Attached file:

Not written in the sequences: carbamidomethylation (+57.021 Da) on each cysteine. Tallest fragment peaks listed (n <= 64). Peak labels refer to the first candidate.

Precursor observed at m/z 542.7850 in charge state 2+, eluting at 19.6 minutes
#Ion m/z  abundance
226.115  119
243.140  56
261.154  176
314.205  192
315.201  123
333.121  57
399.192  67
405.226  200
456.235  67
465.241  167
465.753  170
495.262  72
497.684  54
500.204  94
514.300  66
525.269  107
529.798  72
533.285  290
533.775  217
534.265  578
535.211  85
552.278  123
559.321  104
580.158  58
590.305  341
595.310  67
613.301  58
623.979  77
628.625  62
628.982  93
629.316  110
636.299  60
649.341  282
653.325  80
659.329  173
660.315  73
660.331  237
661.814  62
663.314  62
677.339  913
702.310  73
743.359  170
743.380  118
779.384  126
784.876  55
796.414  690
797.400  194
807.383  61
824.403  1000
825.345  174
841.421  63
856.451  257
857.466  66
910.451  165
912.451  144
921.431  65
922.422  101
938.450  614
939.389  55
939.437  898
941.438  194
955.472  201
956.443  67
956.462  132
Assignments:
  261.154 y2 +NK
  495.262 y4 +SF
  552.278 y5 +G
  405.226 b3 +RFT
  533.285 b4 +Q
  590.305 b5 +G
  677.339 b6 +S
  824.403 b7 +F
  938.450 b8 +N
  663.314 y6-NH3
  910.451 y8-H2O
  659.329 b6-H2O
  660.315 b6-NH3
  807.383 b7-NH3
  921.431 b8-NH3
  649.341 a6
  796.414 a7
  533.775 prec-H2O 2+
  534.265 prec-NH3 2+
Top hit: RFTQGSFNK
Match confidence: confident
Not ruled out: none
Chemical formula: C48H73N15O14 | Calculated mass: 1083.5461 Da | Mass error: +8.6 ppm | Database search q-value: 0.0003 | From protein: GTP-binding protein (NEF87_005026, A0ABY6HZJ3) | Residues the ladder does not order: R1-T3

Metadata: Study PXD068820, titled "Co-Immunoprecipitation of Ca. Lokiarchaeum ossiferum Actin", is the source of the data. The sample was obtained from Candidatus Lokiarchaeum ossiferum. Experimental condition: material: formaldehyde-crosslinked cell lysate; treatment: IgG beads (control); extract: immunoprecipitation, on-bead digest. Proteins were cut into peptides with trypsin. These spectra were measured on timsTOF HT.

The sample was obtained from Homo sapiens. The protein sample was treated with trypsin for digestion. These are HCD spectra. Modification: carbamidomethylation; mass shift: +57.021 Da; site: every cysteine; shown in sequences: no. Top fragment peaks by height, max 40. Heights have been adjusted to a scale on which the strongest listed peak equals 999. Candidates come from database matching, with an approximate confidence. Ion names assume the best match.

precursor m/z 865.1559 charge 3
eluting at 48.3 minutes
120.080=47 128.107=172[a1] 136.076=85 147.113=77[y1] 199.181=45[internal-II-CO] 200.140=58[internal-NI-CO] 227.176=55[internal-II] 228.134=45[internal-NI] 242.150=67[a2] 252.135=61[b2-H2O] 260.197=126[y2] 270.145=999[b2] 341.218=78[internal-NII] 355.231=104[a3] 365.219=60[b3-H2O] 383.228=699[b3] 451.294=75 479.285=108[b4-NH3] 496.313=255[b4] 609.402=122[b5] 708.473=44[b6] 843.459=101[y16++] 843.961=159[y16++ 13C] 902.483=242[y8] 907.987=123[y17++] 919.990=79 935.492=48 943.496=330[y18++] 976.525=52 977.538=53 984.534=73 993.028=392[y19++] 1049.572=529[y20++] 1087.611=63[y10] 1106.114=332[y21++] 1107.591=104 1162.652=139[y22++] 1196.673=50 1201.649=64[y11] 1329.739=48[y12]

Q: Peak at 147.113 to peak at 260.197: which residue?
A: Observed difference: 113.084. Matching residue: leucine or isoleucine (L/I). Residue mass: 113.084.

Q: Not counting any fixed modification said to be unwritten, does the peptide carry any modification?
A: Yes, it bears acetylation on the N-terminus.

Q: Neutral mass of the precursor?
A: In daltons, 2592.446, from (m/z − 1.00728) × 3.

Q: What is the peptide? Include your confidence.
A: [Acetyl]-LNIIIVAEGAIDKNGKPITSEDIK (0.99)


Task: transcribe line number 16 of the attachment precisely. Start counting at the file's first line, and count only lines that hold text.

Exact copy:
497.684  54